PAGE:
There is a GoFundMe fundraising campaign currently underway that hopefully would facilitate purchase of the building that has housed Hermann’s Jazz Club in Victoria, British Columbia for over 30 years. The estate of Hermann Nieweler has offered the non-profit Jazz on View Society a six-month option to purchase the building for $3 million, with an October 30, 2017 deadline to consummate the deal.
One of Canada’s best-known jazz venues, Hermann’s Jazz Club was founded by Hermann Nieweler, who died in 2015 at age 79. His family inherited the brick building housing the club and two other businesses, and while they have continued to keep the club operational, have decided not to do so on a long-term basis.
Jazz on View is a registered society whose purpose is to create a charitable organization that would assume the financial responsibilities of operating Hermann’s Jazz Club. The group’s primary aim is to keep Hermann’s alive as an all-ages music venue with an emphasis on jazz.
– Anticipated Benefits –
According to a spokesman, “If we are able to own the whole building, we would secure its location with a sustainable rent. The returns to musicians would improve. The restaurant would operate in a way that contributes to improving the venue. The other two establishments will be rented, and the revenue beyond expenses (triple net and improvements) will grow an endowment: a foundation for music. Hermann’s will become a self-sustaining entity – with no need to apply for grants or continuously fundraise to support its ends.”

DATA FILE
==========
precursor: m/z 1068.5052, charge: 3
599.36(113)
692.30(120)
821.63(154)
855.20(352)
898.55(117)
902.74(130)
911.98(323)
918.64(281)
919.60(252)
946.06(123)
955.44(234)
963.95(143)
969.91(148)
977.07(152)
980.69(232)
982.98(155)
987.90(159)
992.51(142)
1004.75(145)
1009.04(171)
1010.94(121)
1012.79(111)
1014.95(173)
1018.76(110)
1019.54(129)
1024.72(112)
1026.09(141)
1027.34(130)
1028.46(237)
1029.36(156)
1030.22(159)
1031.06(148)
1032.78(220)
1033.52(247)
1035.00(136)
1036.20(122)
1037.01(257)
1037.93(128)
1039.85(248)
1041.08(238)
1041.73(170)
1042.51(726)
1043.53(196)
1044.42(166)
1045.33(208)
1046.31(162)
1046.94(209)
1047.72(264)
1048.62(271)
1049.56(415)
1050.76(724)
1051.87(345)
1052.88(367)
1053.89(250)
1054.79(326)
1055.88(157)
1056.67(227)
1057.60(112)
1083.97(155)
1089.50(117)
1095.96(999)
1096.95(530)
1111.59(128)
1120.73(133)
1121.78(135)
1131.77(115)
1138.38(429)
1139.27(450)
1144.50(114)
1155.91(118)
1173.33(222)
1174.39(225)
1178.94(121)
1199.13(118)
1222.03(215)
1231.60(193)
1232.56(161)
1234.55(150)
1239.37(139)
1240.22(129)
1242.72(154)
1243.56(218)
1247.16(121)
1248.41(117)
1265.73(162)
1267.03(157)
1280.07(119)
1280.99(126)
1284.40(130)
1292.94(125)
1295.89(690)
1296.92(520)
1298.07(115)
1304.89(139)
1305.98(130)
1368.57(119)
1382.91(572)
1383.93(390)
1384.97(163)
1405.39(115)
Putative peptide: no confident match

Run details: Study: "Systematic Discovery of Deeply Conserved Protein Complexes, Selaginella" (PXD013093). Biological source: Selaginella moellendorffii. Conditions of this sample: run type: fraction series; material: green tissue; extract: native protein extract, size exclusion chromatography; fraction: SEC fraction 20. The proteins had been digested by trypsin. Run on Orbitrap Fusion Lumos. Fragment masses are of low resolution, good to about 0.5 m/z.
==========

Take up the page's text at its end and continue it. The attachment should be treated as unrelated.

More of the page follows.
In addition to the current $30,000 on-line campaign (www.gofundme.com/hermanns), there has been considerable community support for the efforts of Jazz on View to purchase the building. A benefit concert in February raised more than $80,000 in verbal pledges.
– History of Club –
Hermann’s Jazz Club began 36 years ago at the Bastion Inn when Hermann Nieweler was persuaded to book Friday Harbor’s Island City Jazz Band for a weekend performance at his hotel. Hermann’s love for a good party, the music and the patrons, had him establish the Dixieland Inn at the hotel.
Hermann moved the club to the current View Street location in 1986 when it was renamed “Hermann’s Jazz Club.” In 2000, the building suffered heavy damage from a fire. A testament to his commitment, Hermann rebuilt at great personal expense.
– Artifacts on Walls –
Many nationally and internationally-acclaimed acts have graced its stage. Longtime bands at the club include the CanUS Hot Jazz Band, Tom Vickery Trio, and Dixieland Express. Walking into Hermann’s, which presents jazz seven nights a week, a visitor cannot help but notice the countless pictures of musical friends, the old instruments, and the eclectic artifacts hanging on the walls.
A baritone saxophone on the wall near the front entrance of the club is a gift to Hermann from Alfred the Flower Man. Hermann had a blacksmith make a mount to place it in the spot he picked. There is a pair of home stereo speakers still mounted high on a wall because they were his first set of speakers
There is a broken clarinet hanging from the time a drunk fell into the bandstand and broke Al Pease’s clarinet. Hermann got his insurance to pay for a new one. Another relic is an accordion in the corner, which belonged to a player who performed there in the early ’90s. After the show, the accordionist told Hermann that he desperately needed to get to northern Ontario to see his ailing mother and asked for a $750 loan, with Hermann holding the accordion as collateral. Also on the walls are the many plaques in gratitude for Hermann’s many years in support of high school bands.
Patrick Boyle, an associate professor of jazz studies at the University of Victoria, has referred to Hermann’s as “both sanctuary and laboratory for improvising musicians. It is among the most important institutions worldwide that support and sustain jazz music.”
(UPDATE: The campaign has now closed.)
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